Churches Fight For Bigger Political Role


The division between church and state becomes more tenuous as the days go on.

Tired of being restrained by the IRS, many right-wing churches are pushing for a larger role in the nation’s political landscape and have launched a drive to break out of their tax-exempt status:

Defying a federal tax law they consider unjust, 33 ministers across the country will take to their pulpits this Sunday and publicly endorse a candidate for president.

They plan to then send copies of their sermons to the Internal Revenue Service, hoping to provoke a challenge to a law that bars religious organizations and other nonprofits that accept tax-deductible contributions from involvement in partisan political campaigns.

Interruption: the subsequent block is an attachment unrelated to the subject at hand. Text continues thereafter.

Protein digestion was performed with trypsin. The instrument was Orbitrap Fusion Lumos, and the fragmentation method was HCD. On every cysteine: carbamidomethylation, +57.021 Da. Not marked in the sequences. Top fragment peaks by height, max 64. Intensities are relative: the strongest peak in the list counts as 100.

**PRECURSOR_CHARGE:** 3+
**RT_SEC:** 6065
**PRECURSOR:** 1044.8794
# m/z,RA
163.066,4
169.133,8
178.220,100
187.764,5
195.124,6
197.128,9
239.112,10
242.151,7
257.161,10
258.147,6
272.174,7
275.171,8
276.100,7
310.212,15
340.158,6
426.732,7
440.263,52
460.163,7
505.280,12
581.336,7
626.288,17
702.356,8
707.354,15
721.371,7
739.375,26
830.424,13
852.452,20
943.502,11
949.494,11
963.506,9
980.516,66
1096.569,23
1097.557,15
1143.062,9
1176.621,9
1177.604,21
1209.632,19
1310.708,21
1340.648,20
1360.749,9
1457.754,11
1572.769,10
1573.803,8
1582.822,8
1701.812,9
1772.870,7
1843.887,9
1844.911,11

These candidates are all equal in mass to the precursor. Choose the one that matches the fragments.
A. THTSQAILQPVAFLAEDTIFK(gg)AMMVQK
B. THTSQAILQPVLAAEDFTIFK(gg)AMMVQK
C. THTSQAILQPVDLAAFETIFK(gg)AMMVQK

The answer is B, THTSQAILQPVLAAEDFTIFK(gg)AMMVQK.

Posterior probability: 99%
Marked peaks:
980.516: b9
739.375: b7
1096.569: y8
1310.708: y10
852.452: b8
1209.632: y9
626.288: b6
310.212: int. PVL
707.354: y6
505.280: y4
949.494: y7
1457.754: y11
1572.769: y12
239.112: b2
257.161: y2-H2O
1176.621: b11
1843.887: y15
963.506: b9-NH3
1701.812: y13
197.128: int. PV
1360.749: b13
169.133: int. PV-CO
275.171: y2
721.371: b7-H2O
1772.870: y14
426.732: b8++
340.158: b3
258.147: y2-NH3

The protest, called Pulpit Freedom Sunday, was organized by the Alliance Defense Fund, a consortium of Christian lawyers that fights for conservative religious and social causes. When the fund first announced the protest this year, it said it planned to have 50 ministers taking part. As of Thursday it said it had hundreds of volunteers, but had selected only 33 who were fully aware of the risks and benefits.

As the ADF organizes its forces, activists in California are instructing Churches on how to fight for Proposition 8, a ballot measure aimed at reversing this year’s gay marriage win. This isn’t the first time religious organizations have played a role in politics, but the determination of these recent actions indicates a more aggressive push against our nation’s constitutional foundation. And it’s really, really scary.